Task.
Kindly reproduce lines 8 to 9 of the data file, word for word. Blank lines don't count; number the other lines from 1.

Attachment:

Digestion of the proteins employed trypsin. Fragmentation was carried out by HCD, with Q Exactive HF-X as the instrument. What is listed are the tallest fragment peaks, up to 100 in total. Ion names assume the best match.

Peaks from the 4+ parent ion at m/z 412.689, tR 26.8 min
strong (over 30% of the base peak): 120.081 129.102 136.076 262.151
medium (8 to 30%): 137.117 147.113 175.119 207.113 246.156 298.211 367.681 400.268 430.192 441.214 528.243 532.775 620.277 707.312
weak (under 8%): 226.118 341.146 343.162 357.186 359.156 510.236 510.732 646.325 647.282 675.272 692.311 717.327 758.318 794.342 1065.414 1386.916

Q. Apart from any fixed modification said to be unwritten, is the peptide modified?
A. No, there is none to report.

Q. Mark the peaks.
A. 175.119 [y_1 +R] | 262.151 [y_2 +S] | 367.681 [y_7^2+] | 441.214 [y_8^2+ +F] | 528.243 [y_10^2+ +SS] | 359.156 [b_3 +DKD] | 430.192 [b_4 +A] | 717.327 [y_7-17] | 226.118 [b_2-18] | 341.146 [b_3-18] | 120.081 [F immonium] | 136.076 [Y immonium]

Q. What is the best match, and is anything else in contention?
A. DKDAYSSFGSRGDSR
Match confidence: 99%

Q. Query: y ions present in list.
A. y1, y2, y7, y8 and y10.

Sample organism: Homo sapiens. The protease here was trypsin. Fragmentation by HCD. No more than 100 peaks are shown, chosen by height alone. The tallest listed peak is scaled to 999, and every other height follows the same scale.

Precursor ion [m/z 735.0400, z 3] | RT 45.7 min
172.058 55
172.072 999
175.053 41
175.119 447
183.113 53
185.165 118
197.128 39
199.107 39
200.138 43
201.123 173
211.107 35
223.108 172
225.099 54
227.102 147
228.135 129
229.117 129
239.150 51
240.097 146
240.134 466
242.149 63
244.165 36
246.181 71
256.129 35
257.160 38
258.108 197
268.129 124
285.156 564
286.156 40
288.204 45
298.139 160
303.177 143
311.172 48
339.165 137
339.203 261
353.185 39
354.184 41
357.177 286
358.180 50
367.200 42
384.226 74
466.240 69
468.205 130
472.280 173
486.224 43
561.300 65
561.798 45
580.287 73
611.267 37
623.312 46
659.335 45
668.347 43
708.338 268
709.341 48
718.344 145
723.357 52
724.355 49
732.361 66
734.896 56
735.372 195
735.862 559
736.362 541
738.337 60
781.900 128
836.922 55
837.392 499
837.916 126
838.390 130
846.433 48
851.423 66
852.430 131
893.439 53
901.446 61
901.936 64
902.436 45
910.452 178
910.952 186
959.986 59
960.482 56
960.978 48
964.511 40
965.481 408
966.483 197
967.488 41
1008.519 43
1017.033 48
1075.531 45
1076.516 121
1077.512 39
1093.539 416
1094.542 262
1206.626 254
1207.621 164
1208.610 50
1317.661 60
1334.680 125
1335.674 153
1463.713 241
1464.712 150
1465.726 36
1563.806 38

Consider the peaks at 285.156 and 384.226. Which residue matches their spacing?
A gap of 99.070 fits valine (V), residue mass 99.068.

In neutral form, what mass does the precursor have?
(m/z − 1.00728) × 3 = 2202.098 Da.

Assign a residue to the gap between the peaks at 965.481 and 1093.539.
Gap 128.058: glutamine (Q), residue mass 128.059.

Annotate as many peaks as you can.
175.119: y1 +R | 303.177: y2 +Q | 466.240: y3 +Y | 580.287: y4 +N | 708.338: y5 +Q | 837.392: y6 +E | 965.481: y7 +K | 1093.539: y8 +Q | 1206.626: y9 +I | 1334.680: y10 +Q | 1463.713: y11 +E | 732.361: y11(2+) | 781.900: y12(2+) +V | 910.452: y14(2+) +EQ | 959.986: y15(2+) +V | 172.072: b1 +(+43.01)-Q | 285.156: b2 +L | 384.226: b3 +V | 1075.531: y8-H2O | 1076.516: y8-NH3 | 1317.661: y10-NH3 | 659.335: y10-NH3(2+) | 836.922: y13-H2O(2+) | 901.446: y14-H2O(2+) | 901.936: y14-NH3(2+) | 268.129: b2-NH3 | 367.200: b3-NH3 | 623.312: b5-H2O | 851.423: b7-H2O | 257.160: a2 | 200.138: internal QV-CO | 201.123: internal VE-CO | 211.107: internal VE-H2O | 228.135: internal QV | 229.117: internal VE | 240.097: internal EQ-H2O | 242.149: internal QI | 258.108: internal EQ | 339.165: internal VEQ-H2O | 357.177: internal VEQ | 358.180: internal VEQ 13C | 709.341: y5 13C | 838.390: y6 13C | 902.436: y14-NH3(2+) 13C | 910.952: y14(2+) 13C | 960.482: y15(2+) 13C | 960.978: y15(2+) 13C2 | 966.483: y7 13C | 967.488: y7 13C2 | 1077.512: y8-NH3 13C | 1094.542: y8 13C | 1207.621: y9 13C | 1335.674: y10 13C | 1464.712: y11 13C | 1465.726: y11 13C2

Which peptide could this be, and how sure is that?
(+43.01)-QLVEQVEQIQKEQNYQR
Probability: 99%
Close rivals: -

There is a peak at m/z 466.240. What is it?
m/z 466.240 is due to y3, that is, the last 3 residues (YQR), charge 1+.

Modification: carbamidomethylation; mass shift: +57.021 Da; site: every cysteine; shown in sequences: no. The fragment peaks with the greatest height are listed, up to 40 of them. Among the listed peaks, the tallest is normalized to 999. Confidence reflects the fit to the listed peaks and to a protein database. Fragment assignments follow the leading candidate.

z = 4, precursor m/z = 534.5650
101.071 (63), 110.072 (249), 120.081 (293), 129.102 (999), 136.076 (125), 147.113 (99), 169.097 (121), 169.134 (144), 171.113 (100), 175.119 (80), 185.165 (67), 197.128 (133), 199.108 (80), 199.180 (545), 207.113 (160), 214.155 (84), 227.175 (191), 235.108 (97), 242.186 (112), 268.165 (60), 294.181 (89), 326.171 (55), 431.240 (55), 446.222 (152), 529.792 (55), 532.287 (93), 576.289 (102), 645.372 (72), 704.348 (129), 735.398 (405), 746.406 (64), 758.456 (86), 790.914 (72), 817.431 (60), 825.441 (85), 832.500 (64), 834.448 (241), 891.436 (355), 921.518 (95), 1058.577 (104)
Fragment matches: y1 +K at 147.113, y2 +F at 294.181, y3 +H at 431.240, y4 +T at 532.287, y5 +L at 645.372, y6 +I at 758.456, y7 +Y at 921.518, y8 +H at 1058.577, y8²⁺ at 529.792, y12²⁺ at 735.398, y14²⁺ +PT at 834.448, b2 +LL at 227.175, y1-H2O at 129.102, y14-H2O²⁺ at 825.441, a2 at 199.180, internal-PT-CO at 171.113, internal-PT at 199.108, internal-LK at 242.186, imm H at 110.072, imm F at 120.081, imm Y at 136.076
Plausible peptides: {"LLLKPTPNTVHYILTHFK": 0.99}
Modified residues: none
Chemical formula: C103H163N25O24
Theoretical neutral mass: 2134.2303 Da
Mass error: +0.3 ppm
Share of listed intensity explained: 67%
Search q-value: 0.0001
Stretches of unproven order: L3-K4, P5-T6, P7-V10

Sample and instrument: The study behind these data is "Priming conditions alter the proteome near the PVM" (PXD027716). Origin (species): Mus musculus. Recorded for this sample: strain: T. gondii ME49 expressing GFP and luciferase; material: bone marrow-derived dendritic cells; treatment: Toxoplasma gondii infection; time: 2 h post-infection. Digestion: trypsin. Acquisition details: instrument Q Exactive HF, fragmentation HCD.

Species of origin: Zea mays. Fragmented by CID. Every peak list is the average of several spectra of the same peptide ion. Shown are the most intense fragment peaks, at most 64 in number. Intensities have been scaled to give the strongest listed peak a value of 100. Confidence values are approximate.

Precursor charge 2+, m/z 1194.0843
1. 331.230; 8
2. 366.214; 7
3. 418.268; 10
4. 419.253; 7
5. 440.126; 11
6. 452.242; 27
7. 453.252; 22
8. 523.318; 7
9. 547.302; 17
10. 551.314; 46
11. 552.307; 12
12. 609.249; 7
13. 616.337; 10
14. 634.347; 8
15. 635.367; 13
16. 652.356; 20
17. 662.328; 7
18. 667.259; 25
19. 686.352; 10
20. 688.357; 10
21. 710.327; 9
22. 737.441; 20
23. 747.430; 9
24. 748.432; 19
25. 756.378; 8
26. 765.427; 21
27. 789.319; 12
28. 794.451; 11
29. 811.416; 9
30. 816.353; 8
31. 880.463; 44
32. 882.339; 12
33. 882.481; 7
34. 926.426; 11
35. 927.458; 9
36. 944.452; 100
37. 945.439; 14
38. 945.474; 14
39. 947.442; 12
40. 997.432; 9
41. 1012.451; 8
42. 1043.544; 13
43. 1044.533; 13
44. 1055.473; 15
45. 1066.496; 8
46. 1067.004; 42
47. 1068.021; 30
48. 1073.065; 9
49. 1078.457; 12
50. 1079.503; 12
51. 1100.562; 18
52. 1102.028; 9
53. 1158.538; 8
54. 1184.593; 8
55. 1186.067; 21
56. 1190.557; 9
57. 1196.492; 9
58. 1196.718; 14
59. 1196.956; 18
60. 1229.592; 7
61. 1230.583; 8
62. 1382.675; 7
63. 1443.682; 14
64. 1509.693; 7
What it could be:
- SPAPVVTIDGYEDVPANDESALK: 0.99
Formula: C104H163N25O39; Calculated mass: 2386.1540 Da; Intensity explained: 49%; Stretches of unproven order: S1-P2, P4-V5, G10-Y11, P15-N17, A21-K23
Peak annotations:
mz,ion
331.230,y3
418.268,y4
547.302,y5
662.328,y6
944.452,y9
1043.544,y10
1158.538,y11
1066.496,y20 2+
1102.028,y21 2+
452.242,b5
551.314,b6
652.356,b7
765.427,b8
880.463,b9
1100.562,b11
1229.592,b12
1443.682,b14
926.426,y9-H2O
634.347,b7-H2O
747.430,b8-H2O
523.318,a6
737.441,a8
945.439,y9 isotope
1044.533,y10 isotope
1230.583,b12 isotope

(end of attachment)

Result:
Q. Mark the peaks.
A. 175.119 [y_1 +R] | 262.151 [y_2 +S] | 367.681 [y_7^2+] | 441.214 [y_8^2+ +F] | 528.243 [y_10^2+ +SS] | 359.156 [b_3 +DKD] | 430.192 [b_4 +A] | 717.327 [y_7-17] | 226.118 [b_2-18] | 341.146 [b_3-18] | 120.081 [F immonium] | 136.076 [Y immonium]